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'Historic moment': Finland and Sweden move closer to NATO membership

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By Euronews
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Finland's Foreign Minister Pekka Haavisto (L) Sweden's Foreign Minister Ann Linde (R) alongside NATO Secretary-General Jens Stoltenberg.
Finland's Foreign Minister Pekka Haavisto (L) Sweden's Foreign Minister Ann Linde (R) alongside NATO Secretary-General Jens Stoltenberg.   -   Copyright  AP Photo/Olivier Matthys

Finland and Sweden are a step closer to joining the NATO military alliance. 

Both countries, who decided to apply for membership following Russia's invasion of Ukraine, had their bids approved at a summit last week. 

The next step, however, is to get their accession ratified by the parliaments of NATO member countries.

On Tuesday, that process officially began when NATO's 30 allies signed an accession protocol. It means Helsinki and Stockholm can participate in NATO meetings and have greater access to intelligence but will not be protected by the NATO defence clause -- that an attack on one ally is an attack against all -- until ratification. That is likely to take up to a year.

“This is truly a historic moment for Finland, for Sweden and for NATO,” said Secretary-General Jens Stoltenberg.

"With 32 nations around the table, we will be even stronger ... at a time when we are facing the most serious security crisis in decades".

The formal approval comes after NATO's 30 ambassadors and permanent representatives approved Finland and Sweden's accession at last week's summit.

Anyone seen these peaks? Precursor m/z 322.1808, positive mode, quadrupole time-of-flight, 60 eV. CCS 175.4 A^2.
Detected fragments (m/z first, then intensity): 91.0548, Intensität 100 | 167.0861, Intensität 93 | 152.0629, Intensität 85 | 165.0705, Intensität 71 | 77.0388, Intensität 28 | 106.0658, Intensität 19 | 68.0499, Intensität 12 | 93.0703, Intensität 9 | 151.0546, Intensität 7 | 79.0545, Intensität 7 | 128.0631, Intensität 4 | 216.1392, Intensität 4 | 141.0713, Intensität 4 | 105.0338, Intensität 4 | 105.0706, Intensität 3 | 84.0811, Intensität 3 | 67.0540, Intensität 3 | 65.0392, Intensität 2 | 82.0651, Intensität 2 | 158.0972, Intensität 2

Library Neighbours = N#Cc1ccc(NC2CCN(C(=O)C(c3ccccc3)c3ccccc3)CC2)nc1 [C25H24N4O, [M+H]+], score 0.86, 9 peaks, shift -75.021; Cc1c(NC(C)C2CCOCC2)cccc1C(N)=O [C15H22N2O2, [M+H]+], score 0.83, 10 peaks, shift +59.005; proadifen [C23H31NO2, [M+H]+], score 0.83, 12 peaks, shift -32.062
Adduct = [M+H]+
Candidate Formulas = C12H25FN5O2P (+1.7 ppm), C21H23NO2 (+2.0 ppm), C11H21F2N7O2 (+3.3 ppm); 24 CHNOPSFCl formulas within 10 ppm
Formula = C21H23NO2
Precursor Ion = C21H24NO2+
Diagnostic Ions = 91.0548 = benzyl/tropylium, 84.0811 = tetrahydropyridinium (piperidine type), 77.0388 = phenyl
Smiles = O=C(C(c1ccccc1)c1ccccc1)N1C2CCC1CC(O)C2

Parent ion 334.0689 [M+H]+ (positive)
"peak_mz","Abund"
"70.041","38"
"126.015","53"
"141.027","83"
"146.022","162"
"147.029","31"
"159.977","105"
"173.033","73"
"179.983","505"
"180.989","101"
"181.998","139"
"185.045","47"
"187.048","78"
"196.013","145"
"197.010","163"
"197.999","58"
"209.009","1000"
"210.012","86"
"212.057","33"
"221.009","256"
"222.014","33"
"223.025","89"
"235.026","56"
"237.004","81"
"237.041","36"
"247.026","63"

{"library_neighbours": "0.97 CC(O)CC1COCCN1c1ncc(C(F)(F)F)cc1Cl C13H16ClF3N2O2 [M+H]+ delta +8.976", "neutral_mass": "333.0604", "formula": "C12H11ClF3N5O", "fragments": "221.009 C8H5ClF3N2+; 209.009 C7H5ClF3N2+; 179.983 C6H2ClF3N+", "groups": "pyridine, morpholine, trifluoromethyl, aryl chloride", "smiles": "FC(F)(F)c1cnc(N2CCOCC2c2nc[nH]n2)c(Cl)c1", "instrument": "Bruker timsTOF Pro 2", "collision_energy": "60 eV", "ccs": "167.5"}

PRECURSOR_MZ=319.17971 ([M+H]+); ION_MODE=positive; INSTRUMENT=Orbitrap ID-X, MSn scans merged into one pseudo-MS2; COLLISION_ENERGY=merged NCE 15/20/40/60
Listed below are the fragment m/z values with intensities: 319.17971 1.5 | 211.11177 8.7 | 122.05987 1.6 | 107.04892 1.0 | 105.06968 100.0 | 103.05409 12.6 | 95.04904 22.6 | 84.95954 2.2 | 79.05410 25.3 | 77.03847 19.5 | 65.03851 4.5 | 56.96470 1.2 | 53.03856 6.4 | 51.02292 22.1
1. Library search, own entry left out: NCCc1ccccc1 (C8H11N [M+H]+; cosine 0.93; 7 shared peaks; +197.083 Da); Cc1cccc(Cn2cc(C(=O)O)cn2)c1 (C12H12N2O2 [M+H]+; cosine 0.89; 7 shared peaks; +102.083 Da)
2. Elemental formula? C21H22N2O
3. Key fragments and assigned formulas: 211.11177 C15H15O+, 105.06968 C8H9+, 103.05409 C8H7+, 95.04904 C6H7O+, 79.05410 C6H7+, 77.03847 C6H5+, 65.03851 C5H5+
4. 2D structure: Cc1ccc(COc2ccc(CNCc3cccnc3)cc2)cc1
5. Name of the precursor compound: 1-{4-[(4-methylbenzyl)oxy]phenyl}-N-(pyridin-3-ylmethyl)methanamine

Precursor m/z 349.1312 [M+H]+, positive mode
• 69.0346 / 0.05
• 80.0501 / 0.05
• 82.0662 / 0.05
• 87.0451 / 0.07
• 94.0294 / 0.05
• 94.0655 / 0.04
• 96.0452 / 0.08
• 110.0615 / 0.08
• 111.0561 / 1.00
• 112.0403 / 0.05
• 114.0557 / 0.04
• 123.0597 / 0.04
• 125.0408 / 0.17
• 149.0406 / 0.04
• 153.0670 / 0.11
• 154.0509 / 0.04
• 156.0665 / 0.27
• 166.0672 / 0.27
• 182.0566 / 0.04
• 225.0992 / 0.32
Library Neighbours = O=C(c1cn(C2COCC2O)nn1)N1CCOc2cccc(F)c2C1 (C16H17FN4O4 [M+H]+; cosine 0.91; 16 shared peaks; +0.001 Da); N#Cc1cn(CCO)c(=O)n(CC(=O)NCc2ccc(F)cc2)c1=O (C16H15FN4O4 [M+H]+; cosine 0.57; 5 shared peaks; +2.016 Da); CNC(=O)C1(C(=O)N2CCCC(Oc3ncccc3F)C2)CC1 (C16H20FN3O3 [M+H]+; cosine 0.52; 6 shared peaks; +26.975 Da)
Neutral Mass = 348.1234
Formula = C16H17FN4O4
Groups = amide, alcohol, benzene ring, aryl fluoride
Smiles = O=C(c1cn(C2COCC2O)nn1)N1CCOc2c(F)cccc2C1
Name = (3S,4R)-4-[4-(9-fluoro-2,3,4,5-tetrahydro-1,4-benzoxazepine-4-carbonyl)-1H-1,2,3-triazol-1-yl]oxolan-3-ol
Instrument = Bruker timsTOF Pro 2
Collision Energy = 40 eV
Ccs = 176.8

It also allows Finnish and Swedish representatives to attend all NATO meetings, even if they do not yet have voting rights, or are protected by the alliance's defence clause.

The last hurdle for the two countries could be receiving parliamentary approval from Turkey. NATO accession must be formally approved by all 30 member states, which gives each a blocking right.

Last week, Turkish leader Recep Tayyip Erdogan warned that Ankara could still block the accession process if Finland and Sweden fail to fully meet Turkey’s demand.

Turkish President Recep Tayyip Erdogan warned that Ankara could block the process if the two countries failed to grant Turkey’s demands for the extradition of people it views as terror suspects. The people wanted in Turkey have links to outlawed Kurdish groups or the network of an exiled cleric accused of a failed 2016 coup in Turkey.

But Stoltenberg said on Tuesday he expected no change of heart.

“There were security concerns that needed to be addressed, and we did what we always do at NATO," he said. "We found common ground.”

Swedish Foreign Minister Ann Linde also told reporters that a specific list of people had not been part of their agreement with Turkey.

“We will honour that memorandum and follow up on that,” she said adding her government’s actions would always ”comply with the Swedish legislation ...[and] international law.”

Given all the different legislative procedures in NATO's 30 members, it could still take several more months before Finland and Sweden become official members.

Germany’s parliament has said it would ratify the membership bids on Friday, while Estonia is hoping to be the first.

Additional sources • AP